Cirque du Soleil – Luzia

Cirque du Soleil LuziaAdelaide Show Grounds. 12 Jun 2024


Cirque du Soleil’s Luzia is a kaleidoscope of vibrant colours, intricate costumes, and gravity-defying performances. It is a mesmerising homage to the spirit of Mexico, rich with cultural symbolism and vibrant imagery. The 38th production since 1984, Luzia first premiered in 2016 and is the second tribute to the richness of Mexican culture – the first being Joyà in 2014.


Nestled within the infamous Cirque du Soleil ‘big top’, audiences discover a circular stage, replete with a veritable garden of Cempasuchil flowers (Yellow, or Aztec Marigolds). This is a stage designed for performance in the round, and when it revolves it ensures a prime view for every seat in the house.


“Fasten your seatbelts” we are told, as the lights dim; a solitary skydiver descending from the big top’s apex. It is Eric Koller – physical comedian and clown – parachuting into our hearts and minds. Arguably the heart and sole of Luzia, Koller weaves his simple narrative throughout the production, showcasing his impeccable timing and a boundless expressive range.


The dreamlike world of Luzia is then brought to life by Olivia Aepli as the ‘Running Woman’. She is accompanied by a majestic metallic horse puppet which dominates the stage and commands our attention. Aepli, clad in a stunning, expansive costume of the monarch butterfly, spreads her enormous butterfly wings and signals the beginning of our migratory journey.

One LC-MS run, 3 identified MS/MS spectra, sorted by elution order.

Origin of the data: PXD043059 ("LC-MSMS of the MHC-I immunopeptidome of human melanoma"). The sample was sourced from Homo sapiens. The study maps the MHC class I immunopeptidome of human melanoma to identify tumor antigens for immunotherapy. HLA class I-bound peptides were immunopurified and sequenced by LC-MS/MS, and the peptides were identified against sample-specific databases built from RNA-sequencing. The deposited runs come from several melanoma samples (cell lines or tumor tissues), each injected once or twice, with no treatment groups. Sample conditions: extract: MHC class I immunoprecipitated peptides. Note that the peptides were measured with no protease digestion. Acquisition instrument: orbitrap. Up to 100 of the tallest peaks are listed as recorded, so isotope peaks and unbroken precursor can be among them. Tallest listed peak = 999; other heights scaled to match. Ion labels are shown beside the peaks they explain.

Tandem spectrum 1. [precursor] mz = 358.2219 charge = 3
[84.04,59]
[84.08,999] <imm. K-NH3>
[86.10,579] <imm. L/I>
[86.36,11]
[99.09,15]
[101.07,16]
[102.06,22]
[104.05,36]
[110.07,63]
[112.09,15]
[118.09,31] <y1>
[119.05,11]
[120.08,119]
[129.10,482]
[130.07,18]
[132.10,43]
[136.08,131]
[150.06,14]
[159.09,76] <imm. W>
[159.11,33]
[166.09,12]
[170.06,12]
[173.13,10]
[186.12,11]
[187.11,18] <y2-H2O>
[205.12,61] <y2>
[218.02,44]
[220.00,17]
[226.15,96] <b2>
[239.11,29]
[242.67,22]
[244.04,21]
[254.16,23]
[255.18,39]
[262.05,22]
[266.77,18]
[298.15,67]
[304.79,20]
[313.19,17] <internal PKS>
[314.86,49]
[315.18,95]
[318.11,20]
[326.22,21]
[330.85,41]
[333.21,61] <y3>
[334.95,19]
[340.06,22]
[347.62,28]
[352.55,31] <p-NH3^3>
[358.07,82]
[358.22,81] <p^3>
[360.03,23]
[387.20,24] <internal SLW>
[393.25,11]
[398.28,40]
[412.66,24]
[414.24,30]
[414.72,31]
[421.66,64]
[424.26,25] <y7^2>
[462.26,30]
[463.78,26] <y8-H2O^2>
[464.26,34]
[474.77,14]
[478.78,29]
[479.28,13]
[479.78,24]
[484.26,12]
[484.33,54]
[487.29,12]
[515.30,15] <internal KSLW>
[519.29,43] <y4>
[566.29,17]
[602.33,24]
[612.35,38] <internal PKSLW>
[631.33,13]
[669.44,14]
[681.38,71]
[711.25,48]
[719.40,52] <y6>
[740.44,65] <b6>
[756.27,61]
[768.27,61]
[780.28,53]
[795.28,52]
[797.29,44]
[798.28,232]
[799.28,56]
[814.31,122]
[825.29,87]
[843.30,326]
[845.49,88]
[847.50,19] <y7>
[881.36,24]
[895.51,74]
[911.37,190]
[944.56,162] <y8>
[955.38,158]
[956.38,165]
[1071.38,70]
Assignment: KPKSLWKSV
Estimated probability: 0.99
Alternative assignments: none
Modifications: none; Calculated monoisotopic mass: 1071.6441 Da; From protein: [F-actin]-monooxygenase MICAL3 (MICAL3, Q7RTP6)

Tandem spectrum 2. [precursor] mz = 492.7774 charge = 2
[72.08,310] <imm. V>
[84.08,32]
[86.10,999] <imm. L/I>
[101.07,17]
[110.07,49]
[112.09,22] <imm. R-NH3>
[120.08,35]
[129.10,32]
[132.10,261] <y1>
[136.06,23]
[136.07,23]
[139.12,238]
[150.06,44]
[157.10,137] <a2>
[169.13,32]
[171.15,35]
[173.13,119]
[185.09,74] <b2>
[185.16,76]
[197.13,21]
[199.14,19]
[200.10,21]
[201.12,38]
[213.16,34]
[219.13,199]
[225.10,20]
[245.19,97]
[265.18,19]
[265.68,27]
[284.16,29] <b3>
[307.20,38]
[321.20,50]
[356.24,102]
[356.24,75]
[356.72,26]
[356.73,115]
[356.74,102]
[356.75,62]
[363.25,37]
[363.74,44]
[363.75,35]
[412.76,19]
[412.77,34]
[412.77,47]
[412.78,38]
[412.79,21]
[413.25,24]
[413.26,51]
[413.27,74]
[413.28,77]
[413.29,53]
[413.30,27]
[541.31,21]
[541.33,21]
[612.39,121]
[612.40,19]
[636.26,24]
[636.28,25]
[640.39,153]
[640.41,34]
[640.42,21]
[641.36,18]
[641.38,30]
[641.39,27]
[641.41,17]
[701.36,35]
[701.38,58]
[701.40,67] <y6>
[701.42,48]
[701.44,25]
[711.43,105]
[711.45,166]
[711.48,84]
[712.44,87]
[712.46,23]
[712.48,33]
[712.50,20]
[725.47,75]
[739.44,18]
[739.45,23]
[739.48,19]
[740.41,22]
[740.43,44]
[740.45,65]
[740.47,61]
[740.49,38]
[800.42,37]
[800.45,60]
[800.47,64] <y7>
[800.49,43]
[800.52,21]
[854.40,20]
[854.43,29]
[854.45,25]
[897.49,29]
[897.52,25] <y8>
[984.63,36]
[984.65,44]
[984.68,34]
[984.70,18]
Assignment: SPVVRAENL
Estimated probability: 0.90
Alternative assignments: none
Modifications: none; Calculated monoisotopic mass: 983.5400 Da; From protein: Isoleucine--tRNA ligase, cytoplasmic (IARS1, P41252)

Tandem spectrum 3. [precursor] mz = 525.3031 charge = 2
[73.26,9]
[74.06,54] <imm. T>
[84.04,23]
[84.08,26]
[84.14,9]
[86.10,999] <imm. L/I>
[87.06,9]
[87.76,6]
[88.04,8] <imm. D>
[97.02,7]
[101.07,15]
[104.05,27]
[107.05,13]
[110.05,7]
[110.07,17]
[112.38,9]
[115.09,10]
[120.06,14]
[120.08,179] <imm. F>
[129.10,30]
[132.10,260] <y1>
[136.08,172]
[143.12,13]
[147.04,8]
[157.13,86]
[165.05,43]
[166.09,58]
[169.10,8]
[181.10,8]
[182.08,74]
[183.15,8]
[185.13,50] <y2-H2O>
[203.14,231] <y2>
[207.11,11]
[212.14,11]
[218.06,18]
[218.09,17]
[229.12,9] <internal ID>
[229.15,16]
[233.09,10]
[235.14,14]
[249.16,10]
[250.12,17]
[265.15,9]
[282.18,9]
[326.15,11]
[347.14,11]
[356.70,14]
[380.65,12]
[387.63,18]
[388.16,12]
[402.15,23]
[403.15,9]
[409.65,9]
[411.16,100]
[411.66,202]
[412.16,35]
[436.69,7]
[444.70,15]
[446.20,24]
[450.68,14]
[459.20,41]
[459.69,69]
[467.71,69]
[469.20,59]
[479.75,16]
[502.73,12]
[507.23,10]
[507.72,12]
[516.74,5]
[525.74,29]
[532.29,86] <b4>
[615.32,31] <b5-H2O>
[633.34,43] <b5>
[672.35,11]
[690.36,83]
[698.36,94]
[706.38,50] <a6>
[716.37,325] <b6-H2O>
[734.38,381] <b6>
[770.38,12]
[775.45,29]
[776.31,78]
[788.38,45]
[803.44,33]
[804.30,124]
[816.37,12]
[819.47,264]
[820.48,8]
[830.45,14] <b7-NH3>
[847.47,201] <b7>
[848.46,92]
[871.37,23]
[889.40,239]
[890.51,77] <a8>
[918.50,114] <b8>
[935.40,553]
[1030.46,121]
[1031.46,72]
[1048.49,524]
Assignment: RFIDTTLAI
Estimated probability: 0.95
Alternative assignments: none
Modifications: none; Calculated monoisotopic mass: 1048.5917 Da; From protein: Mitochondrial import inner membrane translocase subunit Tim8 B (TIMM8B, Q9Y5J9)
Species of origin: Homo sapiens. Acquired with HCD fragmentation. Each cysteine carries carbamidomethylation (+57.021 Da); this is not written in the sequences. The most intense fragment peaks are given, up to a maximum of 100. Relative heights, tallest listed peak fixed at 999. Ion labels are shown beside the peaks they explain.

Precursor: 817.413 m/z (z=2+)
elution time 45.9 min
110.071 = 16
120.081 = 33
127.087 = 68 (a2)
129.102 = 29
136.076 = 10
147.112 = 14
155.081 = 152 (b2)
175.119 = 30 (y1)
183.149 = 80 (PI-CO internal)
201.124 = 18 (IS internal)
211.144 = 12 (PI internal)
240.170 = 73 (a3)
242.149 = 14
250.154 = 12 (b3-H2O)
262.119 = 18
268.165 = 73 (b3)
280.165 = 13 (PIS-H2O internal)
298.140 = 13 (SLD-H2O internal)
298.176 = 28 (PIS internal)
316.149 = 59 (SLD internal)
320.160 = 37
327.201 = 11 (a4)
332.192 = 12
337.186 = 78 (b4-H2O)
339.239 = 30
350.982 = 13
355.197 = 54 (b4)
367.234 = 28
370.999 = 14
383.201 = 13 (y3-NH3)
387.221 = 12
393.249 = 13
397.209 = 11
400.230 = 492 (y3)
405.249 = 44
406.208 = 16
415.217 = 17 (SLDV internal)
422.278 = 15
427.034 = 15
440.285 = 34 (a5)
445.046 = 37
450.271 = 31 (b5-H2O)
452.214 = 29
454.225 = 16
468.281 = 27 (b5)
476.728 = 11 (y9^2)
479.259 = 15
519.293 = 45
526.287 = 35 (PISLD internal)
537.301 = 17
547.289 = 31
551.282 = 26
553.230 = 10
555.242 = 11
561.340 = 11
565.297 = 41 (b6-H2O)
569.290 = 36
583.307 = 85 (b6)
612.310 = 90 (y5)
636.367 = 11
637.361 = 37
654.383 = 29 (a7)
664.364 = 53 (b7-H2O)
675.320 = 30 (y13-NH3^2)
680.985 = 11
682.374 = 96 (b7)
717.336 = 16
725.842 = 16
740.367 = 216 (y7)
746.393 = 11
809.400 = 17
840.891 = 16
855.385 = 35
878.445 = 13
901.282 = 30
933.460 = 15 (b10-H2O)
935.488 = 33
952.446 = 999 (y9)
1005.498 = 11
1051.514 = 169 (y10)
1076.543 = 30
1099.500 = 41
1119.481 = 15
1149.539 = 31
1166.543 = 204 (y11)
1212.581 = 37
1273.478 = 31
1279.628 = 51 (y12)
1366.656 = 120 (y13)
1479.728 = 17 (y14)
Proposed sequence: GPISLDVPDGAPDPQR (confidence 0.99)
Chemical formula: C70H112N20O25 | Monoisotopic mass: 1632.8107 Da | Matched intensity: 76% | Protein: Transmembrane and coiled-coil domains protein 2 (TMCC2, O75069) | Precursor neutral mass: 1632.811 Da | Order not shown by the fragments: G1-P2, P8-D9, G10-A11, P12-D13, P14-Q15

An exhilarating ‘Hoop Diving’ performance follows where the cast, dressed as vibrant hummingbirds, bring the stage to life with spectacular tumbling and impeccable timing. Each performer soars and twists through the hoops with breathtaking precision, their feathered costumes creating the illusion of a flock in flight.


Then, in ‘Adagio’ – which is a nod to the golden age of Mexican cinema - the ‘flyer’ (Naomi Zimmerman / Anastasia Gorbatyuk), with the utmost poise and unwavering trust, places her life in the hands of her three ‘porters’ (Roberto Carlos Freitas Grispach, Anton Glazkov, Krzysztof Holowenko), creating a breathtaking display of human connection and courage. Each hand-to-hand throw and catch is testament to the profound trust and teamwork of the performers as she is flipped and hurled through the air; the elegance and grace, perfectly juxtaposed with real danger and genuine risk. There are no safety nets here, folks. No crash mats to catch a fall.


Tall, dominating cacti are silhouetted against the setting sun as Enya White then takes to the trapeze in a sensual collaboration with a cyr wheel artist (Sarah Togni / Shena Tschofen) amongst a cascading waterfall that descends from the heavens. Together the women create a seamless blend of strength and fluidity, each swing and spin echoing the rhythm of the falling water. The water becomes part of their dance as the droplets leap from their spinning and swinging bodies.


The name ‘Luzia’ is actually a fusion of two Spanish words that mean ‘light’ and ‘rain’, both core elements in this show’s creation. The lighting is exceptional throughout, but at this early stage we have barely scratched the surface where the water is concerned.


Koller returns with beachball and whistle in hand. It is clowning at its best as he takes the audience on an epic storytelling journey with nothing but his skilful expressions and the aid of the whistle. The audience are putty in his hands, just begging to be shaped and manipulated.